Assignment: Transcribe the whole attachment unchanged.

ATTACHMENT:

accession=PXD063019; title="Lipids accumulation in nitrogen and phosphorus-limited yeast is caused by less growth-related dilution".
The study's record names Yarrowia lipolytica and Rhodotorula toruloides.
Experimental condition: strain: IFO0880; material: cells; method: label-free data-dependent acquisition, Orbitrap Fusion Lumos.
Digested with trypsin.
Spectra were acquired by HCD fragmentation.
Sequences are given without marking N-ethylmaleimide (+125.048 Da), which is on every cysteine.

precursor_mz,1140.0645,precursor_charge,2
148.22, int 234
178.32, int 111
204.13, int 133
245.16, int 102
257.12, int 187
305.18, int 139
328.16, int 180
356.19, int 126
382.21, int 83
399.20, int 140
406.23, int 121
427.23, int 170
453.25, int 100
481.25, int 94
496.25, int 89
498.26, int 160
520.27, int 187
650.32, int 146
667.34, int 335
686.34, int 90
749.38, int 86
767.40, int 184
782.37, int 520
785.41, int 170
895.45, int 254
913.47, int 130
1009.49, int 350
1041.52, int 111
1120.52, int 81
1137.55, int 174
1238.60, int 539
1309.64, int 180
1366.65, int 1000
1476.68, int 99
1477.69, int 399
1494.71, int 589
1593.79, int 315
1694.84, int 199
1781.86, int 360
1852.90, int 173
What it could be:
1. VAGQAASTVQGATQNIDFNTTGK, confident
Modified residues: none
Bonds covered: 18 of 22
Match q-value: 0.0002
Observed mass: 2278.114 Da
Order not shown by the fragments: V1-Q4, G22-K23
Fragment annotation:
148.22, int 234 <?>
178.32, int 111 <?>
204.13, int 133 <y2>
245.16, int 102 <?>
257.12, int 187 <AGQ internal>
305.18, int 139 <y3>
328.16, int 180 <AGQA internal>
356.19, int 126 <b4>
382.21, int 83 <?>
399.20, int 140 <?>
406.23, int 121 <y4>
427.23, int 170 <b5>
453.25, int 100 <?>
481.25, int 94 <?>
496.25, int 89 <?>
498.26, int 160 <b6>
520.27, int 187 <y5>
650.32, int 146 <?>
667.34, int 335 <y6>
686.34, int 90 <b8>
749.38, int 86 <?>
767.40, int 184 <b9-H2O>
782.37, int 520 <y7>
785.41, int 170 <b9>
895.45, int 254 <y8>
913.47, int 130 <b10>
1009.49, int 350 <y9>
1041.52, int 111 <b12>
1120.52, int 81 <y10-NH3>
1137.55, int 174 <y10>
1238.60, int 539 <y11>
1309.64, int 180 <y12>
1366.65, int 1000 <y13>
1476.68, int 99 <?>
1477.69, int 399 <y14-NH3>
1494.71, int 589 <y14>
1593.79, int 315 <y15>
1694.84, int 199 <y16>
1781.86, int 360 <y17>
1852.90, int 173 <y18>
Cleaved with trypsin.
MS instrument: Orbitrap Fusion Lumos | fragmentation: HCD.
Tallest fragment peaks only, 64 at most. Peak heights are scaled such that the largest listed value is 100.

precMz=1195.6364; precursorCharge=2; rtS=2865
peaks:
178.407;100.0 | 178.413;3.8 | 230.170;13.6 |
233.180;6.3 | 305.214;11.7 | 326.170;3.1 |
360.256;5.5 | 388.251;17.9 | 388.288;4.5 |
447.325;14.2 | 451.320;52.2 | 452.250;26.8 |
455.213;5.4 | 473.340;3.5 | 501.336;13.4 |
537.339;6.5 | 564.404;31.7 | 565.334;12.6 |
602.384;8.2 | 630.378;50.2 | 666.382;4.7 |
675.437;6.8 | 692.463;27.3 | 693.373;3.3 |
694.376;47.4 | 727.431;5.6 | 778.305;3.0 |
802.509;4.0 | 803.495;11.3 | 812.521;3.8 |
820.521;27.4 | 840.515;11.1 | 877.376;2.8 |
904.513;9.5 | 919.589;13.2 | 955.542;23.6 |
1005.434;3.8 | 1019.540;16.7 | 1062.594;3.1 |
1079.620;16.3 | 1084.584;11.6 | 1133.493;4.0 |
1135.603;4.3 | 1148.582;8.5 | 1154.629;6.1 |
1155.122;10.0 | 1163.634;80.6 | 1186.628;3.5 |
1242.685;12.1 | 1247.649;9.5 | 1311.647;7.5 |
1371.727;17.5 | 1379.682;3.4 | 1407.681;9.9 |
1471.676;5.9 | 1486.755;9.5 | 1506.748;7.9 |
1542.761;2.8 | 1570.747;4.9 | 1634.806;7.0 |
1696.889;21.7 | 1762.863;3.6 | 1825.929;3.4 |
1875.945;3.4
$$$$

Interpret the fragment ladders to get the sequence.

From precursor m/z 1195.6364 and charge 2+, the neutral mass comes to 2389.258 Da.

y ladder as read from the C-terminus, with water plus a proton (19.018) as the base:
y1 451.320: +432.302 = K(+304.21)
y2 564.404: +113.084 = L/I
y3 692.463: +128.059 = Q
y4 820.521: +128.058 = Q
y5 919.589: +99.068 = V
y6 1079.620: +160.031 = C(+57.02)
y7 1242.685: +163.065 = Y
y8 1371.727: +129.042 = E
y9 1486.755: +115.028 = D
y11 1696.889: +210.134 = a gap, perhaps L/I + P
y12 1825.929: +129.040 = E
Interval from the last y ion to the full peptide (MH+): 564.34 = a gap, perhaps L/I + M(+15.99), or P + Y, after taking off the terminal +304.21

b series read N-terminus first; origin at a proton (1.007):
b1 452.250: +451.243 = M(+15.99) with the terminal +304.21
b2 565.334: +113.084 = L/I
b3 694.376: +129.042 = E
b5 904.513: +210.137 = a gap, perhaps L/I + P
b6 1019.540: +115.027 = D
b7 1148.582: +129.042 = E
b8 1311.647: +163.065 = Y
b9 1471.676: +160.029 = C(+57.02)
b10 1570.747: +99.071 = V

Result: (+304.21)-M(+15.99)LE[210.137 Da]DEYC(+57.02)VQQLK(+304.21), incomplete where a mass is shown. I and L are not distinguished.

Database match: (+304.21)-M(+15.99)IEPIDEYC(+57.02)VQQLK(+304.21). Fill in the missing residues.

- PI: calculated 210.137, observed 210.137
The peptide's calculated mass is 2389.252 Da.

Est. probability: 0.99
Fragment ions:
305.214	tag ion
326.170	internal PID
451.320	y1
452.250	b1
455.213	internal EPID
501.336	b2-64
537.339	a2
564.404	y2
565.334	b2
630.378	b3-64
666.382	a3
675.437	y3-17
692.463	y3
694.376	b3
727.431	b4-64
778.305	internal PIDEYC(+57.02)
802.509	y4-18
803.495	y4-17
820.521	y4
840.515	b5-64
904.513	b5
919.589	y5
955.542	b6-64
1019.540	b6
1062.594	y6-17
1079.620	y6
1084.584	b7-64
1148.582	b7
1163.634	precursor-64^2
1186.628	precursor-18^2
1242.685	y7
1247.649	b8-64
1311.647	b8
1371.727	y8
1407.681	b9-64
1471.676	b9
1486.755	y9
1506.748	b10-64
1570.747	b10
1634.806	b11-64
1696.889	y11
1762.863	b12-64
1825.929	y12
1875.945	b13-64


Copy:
accession=PXD063019; title="Lipids accumulation in nitrogen and phosphorus-limited yeast is caused by less growth-related dilution".
The study's record names Yarrowia lipolytica and Rhodotorula toruloides.
Experimental condition: strain: IFO0880; material: cells; method: label-free data-dependent acquisition, Orbitrap Fusion Lumos.
Digested with trypsin.
Spectra were acquired by HCD fragmentation.
Sequences are given without marking N-ethylmaleimide (+125.048 Da), which is on every cysteine.

precursor_mz,1140.0645,precursor_charge,2
148.22, int 234
178.32, int 111
204.13, int 133
245.16, int 102
257.12, int 187
305.18, int 139
328.16, int 180
356.19, int 126
382.21, int 83
399.20, int 140
406.23, int 121
427.23, int 170
453.25, int 100
481.25, int 94
496.25, int 89
498.26, int 160
520.27, int 187
650.32, int 146
667.34, int 335
686.34, int 90
749.38, int 86
767.40, int 184
782.37, int 520
785.41, int 170
895.45, int 254
913.47, int 130
1009.49, int 350
1041.52, int 111
1120.52, int 81
1137.55, int 174
1238.60, int 539
1309.64, int 180
1366.65, int 1000
1476.68, int 99
1477.69, int 399
1494.71, int 589
1593.79, int 315
1694.84, int 199
1781.86, int 360
1852.90, int 173
What it could be:
1. VAGQAASTVQGATQNIDFNTTGK, confident
Modified residues: none
Bonds covered: 18 of 22
Match q-value: 0.0002
Observed mass: 2278.114 Da
Order not shown by the fragments: V1-Q4, G22-K23
Fragment annotation:
148.22, int 234 <?>
178.32, int 111 <?>
204.13, int 133 <y2>
245.16, int 102 <?>
257.12, int 187 <AGQ internal>
305.18, int 139 <y3>
328.16, int 180 <AGQA internal>
356.19, int 126 <b4>
382.21, int 83 <?>
399.20, int 140 <?>
406.23, int 121 <y4>
427.23, int 170 <b5>
453.25, int 100 <?>
481.25, int 94 <?>
496.25, int 89 <?>
498.26, int 160 <b6>
520.27, int 187 <y5>
650.32, int 146 <?>
667.34, int 335 <y6>
686.34, int 90 <b8>
749.38, int 86 <?>
767.40, int 184 <b9-H2O>
782.37, int 520 <y7>
785.41, int 170 <b9>
895.45, int 254 <y8>
913.47, int 130 <b10>
1009.49, int 350 <y9>
1041.52, int 111 <b12>
1120.52, int 81 <y10-NH3>
1137.55, int 174 <y10>
1238.60, int 539 <y11>
1309.64, int 180 <y12>
1366.65, int 1000 <y13>
1476.68, int 99 <?>
1477.69, int 399 <y14-NH3>
1494.71, int 589 <y14>
1593.79, int 315 <y15>
1694.84, int 199 <y16>
1781.86, int 360 <y17>
1852.90, int 173 <y18>
Cleaved with trypsin.
MS instrument: Orbitrap Fusion Lumos | fragmentation: HCD.
Tallest fragment peaks only, 64 at most. Peak heights are scaled such that the largest listed value is 100.

precMz=1195.6364; precursorCharge=2; rtS=2865
peaks:
178.407;100.0 | 178.413;3.8 | 230.170;13.6 |
233.180;6.3 | 305.214;11.7 | 326.170;3.1 |
360.256;5.5 | 388.251;17.9 | 388.288;4.5 |
447.325;14.2 | 451.320;52.2 | 452.250;26.8 |
455.213;5.4 | 473.340;3.5 | 501.336;13.4 |
537.339;6.5 | 564.404;31.7 | 565.334;12.6 |
602.384;8.2 | 630.378;50.2 | 666.382;4.7 |
675.437;6.8 | 692.463;27.3 | 693.373;3.3 |
694.376;47.4 | 727.431;5.6 | 778.305;3.0 |
802.509;4.0 | 803.495;11.3 | 812.521;3.8 |
820.521;27.4 | 840.515;11.1 | 877.376;2.8 |
904.513;9.5 | 919.589;13.2 | 955.542;23.6 |
1005.434;3.8 | 1019.540;16.7 | 1062.594;3.1 |
1079.620;16.3 | 1084.584;11.6 | 1133.493;4.0 |
1135.603;4.3 | 1148.582;8.5 | 1154.629;6.1 |
1155.122;10.0 | 1163.634;80.6 | 1186.628;3.5 |
1242.685;12.1 | 1247.649;9.5 | 1311.647;7.5 |
1371.727;17.5 | 1379.682;3.4 | 1407.681;9.9 |
1471.676;5.9 | 1486.755;9.5 | 1506.748;7.9 |
1542.761;2.8 | 1570.747;4.9 | 1634.806;7.0 |
1696.889;21.7 | 1762.863;3.6 | 1825.929;3.4 |
1875.945;3.4
$$$$

Interpret the fragment ladders to get the sequence.

From precursor m/z 1195.6364 and charge 2+, the neutral mass comes to 2389.258 Da.

y ladder as read from the C-terminus, with water plus a proton (19.018) as the base:
y1 451.320: +432.302 = K(+304.21)
y2 564.404: +113.084 = L/I
y3 692.463: +128.059 = Q
y4 820.521: +128.058 = Q
y5 919.589: +99.068 = V
y6 1079.620: +160.031 = C(+57.02)
y7 1242.685: +163.065 = Y
y8 1371.727: +129.042 = E
y9 1486.755: +115.028 = D
y11 1696.889: +210.134 = a gap, perhaps L/I + P
y12 1825.929: +129.040 = E
Interval from the last y ion to the full peptide (MH+): 564.34 = a gap, perhaps L/I + M(+15.99), or P + Y, after taking off the terminal +304.21

b series read N-terminus first; origin at a proton (1.007):
b1 452.250: +451.243 = M(+15.99) with the terminal +304.21
b2 565.334: +113.084 = L/I
b3 694.376: +129.042 = E
b5 904.513: +210.137 = a gap, perhaps L/I + P
b6 1019.540: +115.027 = D
b7 1148.582: +129.042 = E
b8 1311.647: +163.065 = Y
b9 1471.676: +160.029 = C(+57.02)
b10 1570.747: +99.071 = V

Result: (+304.21)-M(+15.99)LE[210.137 Da]DEYC(+57.02)VQQLK(+304.21), incomplete where a mass is shown. I and L are not distinguished.

Database match: (+304.21)-M(+15.99)IEPIDEYC(+57.02)VQQLK(+304.21). Fill in the missing residues.

- PI: calculated 210.137, observed 210.137
The peptide's calculated mass is 2389.252 Da.

Est. probability: 0.99
Fragment ions:
305.214	tag ion
326.170	internal PID
451.320	y1
452.250	b1
455.213	internal EPID
501.336	b2-64
537.339	a2
564.404	y2
565.334	b2
630.378	b3-64
666.382	a3
675.437	y3-17
692.463	y3
694.376	b3
727.431	b4-64
778.305	internal PIDEYC(+57.02)
802.509	y4-18
803.495	y4-17
820.521	y4
840.515	b5-64
904.513	b5
919.589	y5
955.542	b6-64
1019.540	b6
1062.594	y6-17
1079.620	y6
1084.584	b7-64
1148.582	b7
1163.634	precursor-64^2
1186.628	precursor-18^2
1242.685	y7
1247.649	b8-64
1311.647	b8
1371.727	y8
1407.681	b9-64
1471.676	b9
1486.755	y9
1506.748	b10-64
1570.747	b10
1634.806	b11-64
1696.889	y11
1762.863	b12-64
1825.929	y12
1875.945	b13-64